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Disguised Remuneration

15 September 2017

HMRC’s ongoing efforts to tackle disguised remuneration tax avoidance schemes have led to the inclusion of 15 pages of complex draft legislation. The background note explains that “the changes will ensure that users of disguised remuneration schemes pay their fair share of tax and National Insurance Contributions”.

The draft legislation includes two main provisions: a ‘close companies’ gateway’ and ‘loan charge additional information’.

Close companies’ gateway (CCG) - this additional gateway specifically targets employment income provided through third parties (by amending part 7A ITEPA 2003). This is intended to put beyond doubt when Part 7A applies to the remuneration of owners of close companies. Essentially, where a close company meets all the conditions of the new gateway, a Part 7A charge will arise.

The conditions include any arrangements where the avoidance of tax is one of the ‘main purposes’ and which are intended to benefit an employee who has some influence over the close company that employs them. The CCG will commence on 6 April 2018 (1 April 2018 for corporation tax purposes) to allow for further consultation.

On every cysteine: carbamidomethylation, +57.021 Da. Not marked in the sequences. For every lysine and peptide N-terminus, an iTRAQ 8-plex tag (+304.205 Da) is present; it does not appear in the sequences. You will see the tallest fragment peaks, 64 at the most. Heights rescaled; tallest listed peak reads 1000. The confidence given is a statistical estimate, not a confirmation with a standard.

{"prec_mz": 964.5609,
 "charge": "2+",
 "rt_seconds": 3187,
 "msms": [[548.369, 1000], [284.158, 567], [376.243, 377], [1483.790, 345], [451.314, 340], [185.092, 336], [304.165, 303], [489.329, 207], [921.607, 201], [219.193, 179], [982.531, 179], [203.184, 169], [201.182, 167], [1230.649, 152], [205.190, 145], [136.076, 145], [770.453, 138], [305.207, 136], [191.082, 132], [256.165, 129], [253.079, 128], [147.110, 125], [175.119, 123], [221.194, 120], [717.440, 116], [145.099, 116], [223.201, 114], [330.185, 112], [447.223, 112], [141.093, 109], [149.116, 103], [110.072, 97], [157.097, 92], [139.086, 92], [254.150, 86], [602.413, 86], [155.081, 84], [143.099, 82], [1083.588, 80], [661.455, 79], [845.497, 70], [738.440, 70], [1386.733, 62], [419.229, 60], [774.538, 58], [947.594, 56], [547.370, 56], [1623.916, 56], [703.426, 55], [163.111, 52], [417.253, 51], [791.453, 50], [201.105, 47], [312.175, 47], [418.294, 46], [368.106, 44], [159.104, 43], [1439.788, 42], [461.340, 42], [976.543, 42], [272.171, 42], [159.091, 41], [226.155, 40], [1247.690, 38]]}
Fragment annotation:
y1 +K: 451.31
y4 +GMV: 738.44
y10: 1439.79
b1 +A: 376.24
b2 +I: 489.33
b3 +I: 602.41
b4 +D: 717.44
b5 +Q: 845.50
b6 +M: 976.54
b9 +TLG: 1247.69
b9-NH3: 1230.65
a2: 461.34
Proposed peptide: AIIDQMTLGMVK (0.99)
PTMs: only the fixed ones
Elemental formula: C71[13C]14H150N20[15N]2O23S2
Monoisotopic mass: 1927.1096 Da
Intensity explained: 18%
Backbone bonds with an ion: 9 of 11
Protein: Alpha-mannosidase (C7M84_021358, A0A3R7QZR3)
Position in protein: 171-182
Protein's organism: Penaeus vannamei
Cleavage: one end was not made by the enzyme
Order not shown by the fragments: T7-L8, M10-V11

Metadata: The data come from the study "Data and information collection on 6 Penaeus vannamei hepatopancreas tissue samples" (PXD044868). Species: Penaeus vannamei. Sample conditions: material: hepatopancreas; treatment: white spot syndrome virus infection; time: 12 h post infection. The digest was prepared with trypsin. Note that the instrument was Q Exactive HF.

Loan charge additional information – this includes changes to the new charge on outstanding loans from disguised remuneration schemes (the loan charge) legislated in Finance Bill 2017. It is clear that the new legislation is to both strengthen the current rules and augment the new charge on disguised remuneration loans that remain outstanding on 5 April 2019. The charge was introduced by the Summer Finance Bill 2017 which is currently before parliament.

The charge on outstanding loans will already put significant pressure on users of disguised remuneration arrangements, whether there is a current HMRC enquiry or not. The draft 2018 legislation includes a requirement for additional information to be provided to HMRC in respect of the loan (or quasi loan) arising as a result of participation in a disguised remuneration scheme. The information required is substantial and there is a limited period in which this needs to be provided (6 April 2019 – 30 September 2019), otherwise penalties will be levied. The aim is to increase pressure on users of disguised remuneration arrangements.

Anyone potentially caught by the legislation will need to take advice and check whether they meet the conditions for providing the information.

HMRC is aware that many employers and employees will not want to wait until 5 April 2019 to start addressing this issue. It has confirmed that high-level settlement terms will be published “so that all DR users have a clear indication of what they will need to pay to settle with HMRC”. We expect the settlement opportunity to be published at the end of September 2017.

If you would like advice or guidance on how to manage to impact of the changes announced in the Winter Draft Finance Bill 2017 to 2018 please get in touch.

Read more on the Draft Finance Bill